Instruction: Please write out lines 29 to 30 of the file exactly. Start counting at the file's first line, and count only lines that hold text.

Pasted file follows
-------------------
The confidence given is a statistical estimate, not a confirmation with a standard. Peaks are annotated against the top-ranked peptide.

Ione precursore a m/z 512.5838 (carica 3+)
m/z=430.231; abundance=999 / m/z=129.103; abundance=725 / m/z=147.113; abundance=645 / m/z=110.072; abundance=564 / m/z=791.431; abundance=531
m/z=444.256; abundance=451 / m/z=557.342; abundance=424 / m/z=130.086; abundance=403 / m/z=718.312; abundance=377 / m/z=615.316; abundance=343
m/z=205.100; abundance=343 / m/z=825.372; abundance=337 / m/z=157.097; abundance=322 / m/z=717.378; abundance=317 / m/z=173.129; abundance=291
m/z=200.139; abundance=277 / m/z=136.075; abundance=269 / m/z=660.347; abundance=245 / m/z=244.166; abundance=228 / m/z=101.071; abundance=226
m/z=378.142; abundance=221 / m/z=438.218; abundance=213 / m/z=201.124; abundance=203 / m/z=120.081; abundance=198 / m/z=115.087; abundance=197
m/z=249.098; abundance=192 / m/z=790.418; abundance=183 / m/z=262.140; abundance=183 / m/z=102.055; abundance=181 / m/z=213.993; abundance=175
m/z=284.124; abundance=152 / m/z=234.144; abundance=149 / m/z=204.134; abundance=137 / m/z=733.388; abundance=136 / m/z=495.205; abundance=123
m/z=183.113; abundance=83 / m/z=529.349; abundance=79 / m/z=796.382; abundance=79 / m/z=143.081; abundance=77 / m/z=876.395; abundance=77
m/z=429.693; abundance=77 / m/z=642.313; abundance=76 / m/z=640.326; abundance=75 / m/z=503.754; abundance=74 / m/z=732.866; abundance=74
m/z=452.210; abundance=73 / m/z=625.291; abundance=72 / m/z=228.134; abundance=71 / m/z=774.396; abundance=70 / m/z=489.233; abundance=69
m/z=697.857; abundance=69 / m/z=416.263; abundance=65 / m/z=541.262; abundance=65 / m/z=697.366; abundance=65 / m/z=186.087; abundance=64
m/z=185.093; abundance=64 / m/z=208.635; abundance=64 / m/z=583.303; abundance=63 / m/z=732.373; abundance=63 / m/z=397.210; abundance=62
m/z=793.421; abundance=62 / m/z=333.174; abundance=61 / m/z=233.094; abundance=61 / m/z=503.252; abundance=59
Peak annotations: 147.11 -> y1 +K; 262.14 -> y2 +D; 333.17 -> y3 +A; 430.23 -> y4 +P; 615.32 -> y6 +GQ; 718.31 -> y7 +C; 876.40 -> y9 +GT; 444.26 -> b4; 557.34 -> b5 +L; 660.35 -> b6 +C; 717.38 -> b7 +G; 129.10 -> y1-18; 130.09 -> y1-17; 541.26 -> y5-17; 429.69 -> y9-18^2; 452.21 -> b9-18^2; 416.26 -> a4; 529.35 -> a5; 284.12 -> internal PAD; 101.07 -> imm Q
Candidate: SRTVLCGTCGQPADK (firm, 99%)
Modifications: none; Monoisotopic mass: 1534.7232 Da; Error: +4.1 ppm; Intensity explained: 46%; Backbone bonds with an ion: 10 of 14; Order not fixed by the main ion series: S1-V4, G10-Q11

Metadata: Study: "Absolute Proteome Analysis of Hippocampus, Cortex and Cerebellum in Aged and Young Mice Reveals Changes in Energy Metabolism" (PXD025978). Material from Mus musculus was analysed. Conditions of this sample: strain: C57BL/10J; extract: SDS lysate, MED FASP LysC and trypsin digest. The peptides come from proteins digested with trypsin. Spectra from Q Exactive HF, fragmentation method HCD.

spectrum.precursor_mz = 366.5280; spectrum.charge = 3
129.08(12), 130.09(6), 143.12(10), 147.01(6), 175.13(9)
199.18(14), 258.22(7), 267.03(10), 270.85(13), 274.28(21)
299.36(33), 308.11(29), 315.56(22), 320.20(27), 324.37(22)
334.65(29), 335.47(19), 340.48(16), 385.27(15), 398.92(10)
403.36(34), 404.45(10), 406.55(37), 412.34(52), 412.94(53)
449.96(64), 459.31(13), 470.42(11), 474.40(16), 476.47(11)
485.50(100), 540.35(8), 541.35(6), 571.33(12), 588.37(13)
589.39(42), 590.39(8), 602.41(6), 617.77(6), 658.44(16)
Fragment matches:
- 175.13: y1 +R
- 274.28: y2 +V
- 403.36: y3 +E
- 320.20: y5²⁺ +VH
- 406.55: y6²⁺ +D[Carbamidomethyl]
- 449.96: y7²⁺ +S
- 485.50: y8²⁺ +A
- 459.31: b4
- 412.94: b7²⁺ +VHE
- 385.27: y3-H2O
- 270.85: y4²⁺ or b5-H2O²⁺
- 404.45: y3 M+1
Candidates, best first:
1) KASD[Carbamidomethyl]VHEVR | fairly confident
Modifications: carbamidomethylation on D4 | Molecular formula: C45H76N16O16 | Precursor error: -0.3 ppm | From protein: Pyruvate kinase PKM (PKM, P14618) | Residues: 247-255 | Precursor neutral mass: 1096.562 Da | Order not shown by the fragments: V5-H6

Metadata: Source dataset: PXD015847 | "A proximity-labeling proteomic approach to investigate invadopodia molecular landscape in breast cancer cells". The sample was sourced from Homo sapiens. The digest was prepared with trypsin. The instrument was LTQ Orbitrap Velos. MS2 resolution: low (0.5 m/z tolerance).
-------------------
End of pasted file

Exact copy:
Fragment matches:
- 175.13: y1 +R